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Inadvertent Nike Launch in S. Korea

   From: Roger
Subject: stories from Roger R
   Date: 13 April 2023	

I was a launcher crewman with D Battery, 4th Bn, 44th Ada, Camp Huston, Yogu, Korea from about Jan 1967 to about Mar 1968. It was supposed to be only a 13 month tour, but a few of us got extended because of the Pueblo incident.

On 20 Apr 1967 the IFC had been tracking a North Korean Mig. I was on duty when we got a "Battle Stations" (this was nearly an everyday occurrence). I was first to check out my missile so it was selected to fire. After about 20 minutes the Launcher Control Panel Operator was told to stand down, and about that time the missile took off. The booster landed in the Hahn River. The missile, for some reason, did not fail-safe (blow itself up) as intended. Instead, it came apart in the air and fell over many square miles of S. Korea.

I remember only one other crewman; the Launcher Control Panel crewman was Myron W. Goad. Maybe some other readers who were on the crew will read this and add their perspective.

More info from Ed Durffee, CW4 Ret

After reading a comment by a missile man in Korea, D Btry, Yogu Re: Inadvertent launch of a Missile, I would just add this:

At the time of the incident the N. Koreans and the US pilots in the South were constantly challenging the Air Def on the opposite side by making high speed runs directly at the DMZ and turning just before crossing the line. They could tell who was up to par and who wasn't by the response they got and the time it took.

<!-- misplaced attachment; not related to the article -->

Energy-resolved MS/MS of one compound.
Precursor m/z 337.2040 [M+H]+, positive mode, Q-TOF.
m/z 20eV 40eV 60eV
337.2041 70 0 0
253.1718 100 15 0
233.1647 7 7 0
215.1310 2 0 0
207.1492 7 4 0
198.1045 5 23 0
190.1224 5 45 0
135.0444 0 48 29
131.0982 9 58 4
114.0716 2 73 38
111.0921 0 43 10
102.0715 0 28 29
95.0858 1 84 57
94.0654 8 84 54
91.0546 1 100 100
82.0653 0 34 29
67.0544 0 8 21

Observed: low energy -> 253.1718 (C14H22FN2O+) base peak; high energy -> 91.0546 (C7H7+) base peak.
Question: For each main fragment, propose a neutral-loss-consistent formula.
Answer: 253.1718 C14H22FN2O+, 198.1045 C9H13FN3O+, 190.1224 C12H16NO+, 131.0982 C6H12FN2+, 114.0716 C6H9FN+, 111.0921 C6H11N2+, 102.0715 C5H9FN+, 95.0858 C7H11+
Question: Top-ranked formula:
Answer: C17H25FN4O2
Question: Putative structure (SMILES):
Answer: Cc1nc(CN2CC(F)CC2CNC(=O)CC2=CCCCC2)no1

It was on one of these occasions that D-btry, commanded by a Capt Voltz, was hot and called to Battle Stations. At stand down the missile was to be lowered but it took off as described by the young man before and created a real problem. Two things resulted from that incident.

  1. Batteries were brought to only 5 minute status after that
  2. Capt Voltz was referred to as Stray Voltz from that day on.

Capt Voltz and his men were found to not be at fault. BTW, it was not funny at the time.

Followup from Roger Rigney

... 2nd Lt. Voltz ... was probably B.C.O. (Battery Control Operator) on the day this happened. The Battery Commander was Earl B Savage, who commanded this unit from 3 Aug 1966 to 10 June 1967. ...

Added story by Phil Esquibel

Roger, I was the Ops and training NCO. I worked with the 1SG and CPT Savage. I had nine days till rotation, my hold baggage had been shipped and I was counting the days. I was a short timer, so I thought. I had pulled CQ the night before and came off duty. I had just returned from the shower and the house boy was doing his morning chores when suddenly all hell broke loose in the Quonset hut. We heard the explosion, and the place was shaking. The wall lockers fell on us and then moments later here comes SPC Kitchens running from outside to tell us a missile had taken off, and I thought to myself "well, I guess this is it".

Later, the personnel at the admin area were ordered to the arms room to draw our weapons and then later we were briefed and dispersed to the mountainsides to look for parts and pieces. We found some large pieces during the next few days and they were taken to the assembly area, where they were being collected. As I recall they posted a reward to recover the batteries and I remember the excitement at the admin area the day the gate guard called the orderly room to notify us there was a papa-san at the gate claiming to have the batteries, and he did have them, on his ox drawn cart. I was always curious how much that guy received in won.

We had a lot of visitors during the first few days that followed. The 8th army CG flew in and the ROK infantry was nearby and special forces guys. I was told that there were some navy personnel at the site also. I assume that they were to be the ones coordinating diving the Hahn river.